Homemade White Whole Wheat Sub Rolls

Enjoy fresh-baked sub rolls, enriched with white whole wheat flour. Better than a five-dollar footlong.

Homemade White Whole Wheat Sub Rolls | Good Cheap Eats

On the record: I love the five dollar footlong. I love the Capriotti’s Cheesesteak Sandwich with Provolone. I love all sub sandwiches in general.

But,  to feed my family such tasty fare, costs about $20 at the minimum. Capriotti’s would put us back even more. Making it at home is a much better deal. And baking the rolls myself? Well, that takes the experience over the top.

I’ll confess, one thing that helps me do that is my bread machine. It’s like the slow cooker for bakers. You get it started and you walk away. The mess is confined to a small box, except for the shaping of the rolls. They rise for a little bit and in the oven they go. Easy peasy.

making whole wheat rolls

Making sub rolls yourself

Like I said, making the rolls is not difficult, especially if you have a bread machine. Don’t worry if you don’t, you can make the dough by hand.

This recipe is an adaptation of one from Beth Hensperger’s awesome cookbook, The Bread-Lover’s Bread Machine Cookbook (affiliate link).

The ingredients contain nothing exotic, but I’ve included the addition of white whole wheat. I find this flour quite easily and cheaply at Walmart and Ralphs. It’s a whole grain with a lighter texture and color than regular wheat flour.While I don’t always use the vital wheat gluten, it does help the texture of the bread. I’ve bought it at Sprouts and Walmart in the past.

Making them cheaper

I can buy white flour sub rolls from Walmart or Sprouts for $0.50 a piece.

Here’s my price break-down for these rolls:

  • milk $0.30
  • egg $0.20
  • oil $0.35
  • flours $1.00
  • allowance for leavening $0.25

Total for a batch of 8 rolls is $2.10, which is about $0.27 each, making homemade about half the price of storebought. The purchased rolls don’t have as good ingredients as mine do, so I win. :)

White Whole Wheat Sub Rolls copy

diy-convenience-150This is part of the DIY Convenience Foods series.

Don’t want to miss a post in this series? Subscribe to 31 Days of DIY Convenience food here. Get updates via email here.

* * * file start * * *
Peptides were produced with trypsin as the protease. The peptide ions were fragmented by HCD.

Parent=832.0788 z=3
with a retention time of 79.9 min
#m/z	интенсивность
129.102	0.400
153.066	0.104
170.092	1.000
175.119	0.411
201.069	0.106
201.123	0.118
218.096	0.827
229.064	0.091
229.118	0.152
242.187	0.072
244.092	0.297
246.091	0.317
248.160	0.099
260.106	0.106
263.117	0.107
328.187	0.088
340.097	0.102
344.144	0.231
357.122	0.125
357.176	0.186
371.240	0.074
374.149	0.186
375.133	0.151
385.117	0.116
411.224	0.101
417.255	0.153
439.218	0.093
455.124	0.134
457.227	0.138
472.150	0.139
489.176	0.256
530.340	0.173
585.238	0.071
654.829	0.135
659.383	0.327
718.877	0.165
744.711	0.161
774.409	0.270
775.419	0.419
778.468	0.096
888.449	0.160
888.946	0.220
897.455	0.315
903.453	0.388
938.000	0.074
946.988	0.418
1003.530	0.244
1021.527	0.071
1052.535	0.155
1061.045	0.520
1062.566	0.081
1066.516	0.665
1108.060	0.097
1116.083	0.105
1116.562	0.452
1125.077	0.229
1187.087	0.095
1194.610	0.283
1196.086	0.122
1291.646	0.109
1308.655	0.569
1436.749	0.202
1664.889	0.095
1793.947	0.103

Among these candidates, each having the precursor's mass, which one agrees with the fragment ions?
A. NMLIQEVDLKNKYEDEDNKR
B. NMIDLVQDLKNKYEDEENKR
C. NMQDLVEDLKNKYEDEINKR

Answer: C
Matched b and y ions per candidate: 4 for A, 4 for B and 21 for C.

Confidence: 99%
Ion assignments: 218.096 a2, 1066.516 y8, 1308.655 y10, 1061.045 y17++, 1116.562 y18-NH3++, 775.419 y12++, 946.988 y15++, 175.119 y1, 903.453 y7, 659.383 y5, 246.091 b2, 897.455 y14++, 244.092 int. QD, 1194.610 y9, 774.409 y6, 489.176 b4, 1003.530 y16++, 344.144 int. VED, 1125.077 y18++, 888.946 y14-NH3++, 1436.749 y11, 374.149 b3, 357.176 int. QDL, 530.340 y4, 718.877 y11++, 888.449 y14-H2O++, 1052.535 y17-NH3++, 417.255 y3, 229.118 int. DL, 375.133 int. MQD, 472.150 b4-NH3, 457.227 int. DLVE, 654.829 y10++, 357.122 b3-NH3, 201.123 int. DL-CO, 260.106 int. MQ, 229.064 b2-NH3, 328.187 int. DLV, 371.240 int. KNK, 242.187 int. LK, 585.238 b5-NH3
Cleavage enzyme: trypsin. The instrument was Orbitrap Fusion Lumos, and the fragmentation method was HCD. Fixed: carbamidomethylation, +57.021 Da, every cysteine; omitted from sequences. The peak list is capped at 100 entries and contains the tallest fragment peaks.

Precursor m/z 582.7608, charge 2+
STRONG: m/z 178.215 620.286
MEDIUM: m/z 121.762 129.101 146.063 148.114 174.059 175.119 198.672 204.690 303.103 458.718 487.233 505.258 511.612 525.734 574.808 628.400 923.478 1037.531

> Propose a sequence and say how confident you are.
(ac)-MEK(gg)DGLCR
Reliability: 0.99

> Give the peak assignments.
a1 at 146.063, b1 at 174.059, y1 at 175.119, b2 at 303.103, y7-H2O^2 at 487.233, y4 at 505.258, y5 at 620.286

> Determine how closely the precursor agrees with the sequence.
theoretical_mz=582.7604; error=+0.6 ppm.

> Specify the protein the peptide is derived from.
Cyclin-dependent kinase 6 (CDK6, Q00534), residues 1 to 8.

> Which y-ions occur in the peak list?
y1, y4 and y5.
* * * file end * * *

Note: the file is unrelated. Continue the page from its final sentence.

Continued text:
Would you rather subscribe by RSS?
Read Newer Post
Read Older Post

Comments

  1. The interesting thing about these rolls in the picture is the color. I’m using a bucket of flour that I mixed unbleached AP flour with organic corn flour at a 3:1 ratio and my breads come very close in color to the ones pictured above.

  2. I am looking forward to making these. I haven’t mastered hamburger/hot dog buns yet, so this will be a good challenge :-) The rolls will give me a reason to make meatball subs :-D

  3. Would the vital wheat gluten be with the spices or with the flour at Walmart?

  4. Thanks for this recipe. I’ll have to try it out with my Bosch.

  5. G’day Your rolls look wonderful today, true!
    I have never used wheat gluten…is that like bread improver too?
    Cheers! Joanne

  6. A months ago i discover your site. We love your hamburger or hot dog bread recipe. This weeked I serve my kiddos bread from the store and they refused to eat the bread. They only want homemade bread that you share in your site. Thanks for sharing these recipes

  7. Greetings again! I had a few questions, and hope I can pick your brain. I made these yesterday and they were delicious, but denser than i thought it would be. From the picture though, the inside texture looks very similar. I made your meatball recipe with ground turkey, and your pizza sauce, and had myself a nice meatball sub! :)

    I do not have a bread maker and had to do this by hand. I’m not sure if you have experience with hand kneading, but how do you know when you’re done? I feel like the dough never fully formed. I would knead, it would get sticky. I’d add flour, knead, sticky. I kept doing this (6 or 7 times), but the dough continued to absorb the flour like a bottomless pit. I just stopped at one point, out of fear of over kneading. Luckily, the bread was not tough whatsoever.

    Perhaps this resulted in a denser bread? Or does a bread machine require using less flour than when making by hand?

    • I think the extra flour is probably what contributed to the density. It’s true that hand-kneading will call for a little more. Since the bread machine kneads it in a non-stick pan, there’s rarely a need to add more flour. When I used to knead by hand, I would sometimes do it on a greased surface with oily hands. You could try that, though I have no idea if it will get you the result you want. I hope that helps!

  8. What are you substituting for the sugar during your sugar fast? Honey? How much? Thanks!

  9. Could you make the dough the night ahead of time and cook for dinner the next night?

    • You could. I sometimes have inconsistent results with rising when I do that. Alternatively, you could bake them the night before. They’ll still be good for a few days after baking. And you can freeze them for longer storage.

Share Your Thoughts

*